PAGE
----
July, Eliphas and I had to find a new home. We found a cute little flat in a really nice neighborhood. To make our move more enjoyable for both of us, I bought Eli a 20-gallon tank instead of her small 10. She really didn’t like it at first; she preferred to be out all of the time. When I was home she was. We had some great nights together. We got pretty close during that move. She slept on the bed with me at night. I kept a fresh towel in her favorite spot, to keep my sheet dry in case of “emergencies.” She’d spend all night gnawing the corners off all of my pillow cases. And I had six pillows on the bed! All now have no corners on the pillow cases! At least I have matching sets! If people ask about them I say that a modern abstract pillow-case maker designed them personally.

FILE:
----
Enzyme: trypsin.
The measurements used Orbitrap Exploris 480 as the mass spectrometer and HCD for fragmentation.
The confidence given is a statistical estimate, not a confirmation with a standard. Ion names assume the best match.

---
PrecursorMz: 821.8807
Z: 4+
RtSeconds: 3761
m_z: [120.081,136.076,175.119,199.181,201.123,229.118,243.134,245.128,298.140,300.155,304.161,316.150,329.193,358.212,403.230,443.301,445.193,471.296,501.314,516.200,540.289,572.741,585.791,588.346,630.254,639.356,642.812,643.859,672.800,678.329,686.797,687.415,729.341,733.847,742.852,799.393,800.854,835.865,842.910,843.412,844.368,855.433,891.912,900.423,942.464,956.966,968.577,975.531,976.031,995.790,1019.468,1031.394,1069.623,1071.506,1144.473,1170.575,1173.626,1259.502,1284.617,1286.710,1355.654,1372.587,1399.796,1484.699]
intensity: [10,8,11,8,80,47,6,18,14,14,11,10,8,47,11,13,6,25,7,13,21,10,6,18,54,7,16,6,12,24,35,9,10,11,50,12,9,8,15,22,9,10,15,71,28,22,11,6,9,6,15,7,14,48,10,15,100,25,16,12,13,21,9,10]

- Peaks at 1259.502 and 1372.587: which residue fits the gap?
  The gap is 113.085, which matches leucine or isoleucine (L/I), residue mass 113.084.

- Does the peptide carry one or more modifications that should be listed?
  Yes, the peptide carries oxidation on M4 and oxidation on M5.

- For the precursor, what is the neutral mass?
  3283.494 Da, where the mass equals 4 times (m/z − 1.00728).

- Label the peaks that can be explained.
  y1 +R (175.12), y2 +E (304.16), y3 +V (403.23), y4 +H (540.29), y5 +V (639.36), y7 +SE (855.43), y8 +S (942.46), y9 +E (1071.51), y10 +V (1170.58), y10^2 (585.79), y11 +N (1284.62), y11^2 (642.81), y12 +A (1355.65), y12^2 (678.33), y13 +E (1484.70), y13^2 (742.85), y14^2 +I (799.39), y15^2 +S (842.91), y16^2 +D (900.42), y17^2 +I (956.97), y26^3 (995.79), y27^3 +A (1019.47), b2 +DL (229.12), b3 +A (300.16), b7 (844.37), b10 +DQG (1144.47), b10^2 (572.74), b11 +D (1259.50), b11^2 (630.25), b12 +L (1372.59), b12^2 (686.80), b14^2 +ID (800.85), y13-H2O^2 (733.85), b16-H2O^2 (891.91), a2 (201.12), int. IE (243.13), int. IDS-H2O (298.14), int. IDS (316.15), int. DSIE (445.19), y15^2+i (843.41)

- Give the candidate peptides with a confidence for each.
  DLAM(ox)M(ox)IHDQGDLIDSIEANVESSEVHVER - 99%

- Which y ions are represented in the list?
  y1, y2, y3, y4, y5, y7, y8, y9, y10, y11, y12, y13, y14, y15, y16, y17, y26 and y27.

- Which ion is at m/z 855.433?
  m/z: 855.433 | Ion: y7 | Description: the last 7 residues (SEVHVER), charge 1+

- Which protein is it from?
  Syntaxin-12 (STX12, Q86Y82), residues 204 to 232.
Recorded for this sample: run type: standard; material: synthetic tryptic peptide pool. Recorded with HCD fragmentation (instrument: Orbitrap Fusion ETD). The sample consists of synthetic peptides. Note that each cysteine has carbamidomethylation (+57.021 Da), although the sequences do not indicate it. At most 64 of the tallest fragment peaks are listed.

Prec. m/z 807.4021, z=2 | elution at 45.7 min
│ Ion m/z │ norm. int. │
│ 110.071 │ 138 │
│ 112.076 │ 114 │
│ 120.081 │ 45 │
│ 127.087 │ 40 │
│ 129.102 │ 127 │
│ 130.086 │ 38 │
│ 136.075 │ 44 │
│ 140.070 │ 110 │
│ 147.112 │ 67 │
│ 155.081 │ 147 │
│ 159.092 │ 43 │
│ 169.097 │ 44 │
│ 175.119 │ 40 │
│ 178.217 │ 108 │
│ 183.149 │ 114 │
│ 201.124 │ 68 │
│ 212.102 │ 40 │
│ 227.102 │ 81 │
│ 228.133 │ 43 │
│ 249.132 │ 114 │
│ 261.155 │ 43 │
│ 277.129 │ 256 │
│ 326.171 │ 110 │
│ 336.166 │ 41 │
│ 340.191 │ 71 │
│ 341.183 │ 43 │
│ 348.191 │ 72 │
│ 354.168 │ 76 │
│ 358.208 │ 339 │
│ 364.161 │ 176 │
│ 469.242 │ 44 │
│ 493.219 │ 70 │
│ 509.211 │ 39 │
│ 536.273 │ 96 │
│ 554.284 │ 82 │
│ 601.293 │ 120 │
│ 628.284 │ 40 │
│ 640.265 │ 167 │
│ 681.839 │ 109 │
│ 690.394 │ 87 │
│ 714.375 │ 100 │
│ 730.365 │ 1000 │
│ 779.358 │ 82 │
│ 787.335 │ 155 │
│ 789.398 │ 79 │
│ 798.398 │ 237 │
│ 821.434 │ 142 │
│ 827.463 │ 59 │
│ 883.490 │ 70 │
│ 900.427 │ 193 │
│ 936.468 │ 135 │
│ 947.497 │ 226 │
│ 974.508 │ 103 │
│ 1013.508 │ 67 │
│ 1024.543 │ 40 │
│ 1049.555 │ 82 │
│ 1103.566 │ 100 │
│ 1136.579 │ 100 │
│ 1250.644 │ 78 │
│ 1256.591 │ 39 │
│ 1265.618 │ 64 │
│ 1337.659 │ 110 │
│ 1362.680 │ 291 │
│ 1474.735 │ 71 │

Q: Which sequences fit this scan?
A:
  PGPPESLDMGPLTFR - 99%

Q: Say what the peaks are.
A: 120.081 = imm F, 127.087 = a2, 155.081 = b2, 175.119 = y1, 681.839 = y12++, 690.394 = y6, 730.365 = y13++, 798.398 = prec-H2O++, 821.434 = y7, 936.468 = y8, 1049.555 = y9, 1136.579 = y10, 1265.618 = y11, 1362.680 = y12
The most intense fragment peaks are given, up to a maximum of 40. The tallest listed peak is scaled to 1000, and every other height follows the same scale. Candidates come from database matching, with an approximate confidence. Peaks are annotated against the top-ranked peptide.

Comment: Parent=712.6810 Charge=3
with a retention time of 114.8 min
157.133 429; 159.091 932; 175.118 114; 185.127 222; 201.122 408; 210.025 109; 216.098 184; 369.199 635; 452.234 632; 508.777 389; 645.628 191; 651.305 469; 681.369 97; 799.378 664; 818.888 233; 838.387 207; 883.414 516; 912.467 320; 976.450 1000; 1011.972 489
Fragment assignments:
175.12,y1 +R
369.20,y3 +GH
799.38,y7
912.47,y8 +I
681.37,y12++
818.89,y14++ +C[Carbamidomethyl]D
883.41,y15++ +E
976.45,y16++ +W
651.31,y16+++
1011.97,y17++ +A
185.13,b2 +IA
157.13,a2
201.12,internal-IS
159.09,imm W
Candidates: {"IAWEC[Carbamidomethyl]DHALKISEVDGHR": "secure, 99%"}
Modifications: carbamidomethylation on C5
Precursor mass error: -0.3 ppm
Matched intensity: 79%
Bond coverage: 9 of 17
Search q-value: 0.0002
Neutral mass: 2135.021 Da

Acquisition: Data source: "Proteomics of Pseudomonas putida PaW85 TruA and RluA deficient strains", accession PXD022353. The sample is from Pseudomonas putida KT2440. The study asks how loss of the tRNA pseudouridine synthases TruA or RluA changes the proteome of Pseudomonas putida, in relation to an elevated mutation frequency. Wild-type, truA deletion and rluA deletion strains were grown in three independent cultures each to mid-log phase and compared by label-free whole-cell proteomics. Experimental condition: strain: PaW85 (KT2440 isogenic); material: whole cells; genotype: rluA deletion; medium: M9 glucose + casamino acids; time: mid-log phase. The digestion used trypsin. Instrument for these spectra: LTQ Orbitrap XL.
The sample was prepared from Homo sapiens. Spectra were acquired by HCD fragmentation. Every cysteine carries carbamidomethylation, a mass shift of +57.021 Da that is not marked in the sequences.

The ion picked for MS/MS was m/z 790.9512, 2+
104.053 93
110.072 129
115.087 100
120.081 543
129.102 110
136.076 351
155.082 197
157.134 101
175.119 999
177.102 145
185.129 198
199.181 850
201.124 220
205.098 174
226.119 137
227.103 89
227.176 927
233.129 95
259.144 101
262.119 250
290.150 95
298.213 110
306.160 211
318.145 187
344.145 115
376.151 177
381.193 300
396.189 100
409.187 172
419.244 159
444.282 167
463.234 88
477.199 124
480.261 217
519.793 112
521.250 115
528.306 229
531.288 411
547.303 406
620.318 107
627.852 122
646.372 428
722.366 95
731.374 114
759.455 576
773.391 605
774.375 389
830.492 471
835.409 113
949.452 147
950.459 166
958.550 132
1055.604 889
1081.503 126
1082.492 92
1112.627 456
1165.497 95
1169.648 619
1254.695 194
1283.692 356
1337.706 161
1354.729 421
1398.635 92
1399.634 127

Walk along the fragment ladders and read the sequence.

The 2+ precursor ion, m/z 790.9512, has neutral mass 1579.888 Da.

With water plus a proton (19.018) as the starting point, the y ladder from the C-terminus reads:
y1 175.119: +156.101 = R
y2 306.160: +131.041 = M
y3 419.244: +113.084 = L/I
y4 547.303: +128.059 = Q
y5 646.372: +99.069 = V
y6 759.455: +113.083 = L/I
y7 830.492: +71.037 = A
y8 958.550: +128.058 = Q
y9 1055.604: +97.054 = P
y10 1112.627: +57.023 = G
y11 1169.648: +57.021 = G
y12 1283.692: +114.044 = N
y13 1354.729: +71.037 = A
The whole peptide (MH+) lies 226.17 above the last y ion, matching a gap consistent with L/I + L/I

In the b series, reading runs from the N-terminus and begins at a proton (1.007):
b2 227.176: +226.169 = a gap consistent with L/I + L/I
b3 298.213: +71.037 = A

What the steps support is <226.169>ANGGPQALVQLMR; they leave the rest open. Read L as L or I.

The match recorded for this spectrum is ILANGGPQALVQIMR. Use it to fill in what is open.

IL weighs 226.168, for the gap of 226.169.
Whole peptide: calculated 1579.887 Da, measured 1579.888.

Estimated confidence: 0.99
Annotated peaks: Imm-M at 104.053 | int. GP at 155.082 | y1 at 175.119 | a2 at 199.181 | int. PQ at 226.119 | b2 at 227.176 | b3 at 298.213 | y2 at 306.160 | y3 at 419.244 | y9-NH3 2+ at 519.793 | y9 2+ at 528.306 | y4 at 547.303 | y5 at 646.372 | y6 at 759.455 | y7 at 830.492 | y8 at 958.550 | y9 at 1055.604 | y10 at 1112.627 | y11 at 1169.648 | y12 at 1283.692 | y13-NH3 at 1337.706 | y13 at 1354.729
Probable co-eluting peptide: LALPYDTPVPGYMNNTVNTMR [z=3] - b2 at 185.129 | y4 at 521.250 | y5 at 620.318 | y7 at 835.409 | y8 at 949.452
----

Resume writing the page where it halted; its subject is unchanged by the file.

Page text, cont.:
Being alone, or semi-alone, I got into the bad habit of eating snacks in bed. (I didn’t have any other furniture anyway.) If I had a bag of potato chips, Eli would sneak her head in the bag and take one. She’d take it back to her little hide away under the pillows and eat it. She’d then come for seconds. Only seconds it wasn’t! She wouldn’t stop until half the bag (that’s when I’d stop her) was under the pillow with her! I found it so entertaining, that I couldn’t make her stop. I’m sure she’d wonder how she could work so hard only to find that there were no chips in her hide-away when we were all done. Goldfish crackers were another one of our favorites. I didn’t like to share them as much because I liked them better. She knew this. I’d be lying on my back reading a book, eating my snack quietly so that Eli wouldn’t know. Who was I fooling!? Not Eliphas. She’d come flying out from under those pillows and sit directly in front of my book and look me in the eye. I’d have to surrender a cracker or two. But one or two was never enough for Eli. And if I wasn’t planning on giving her any more, she’d take some. She would literally pry my lips open and take that cracker. She was quite the character!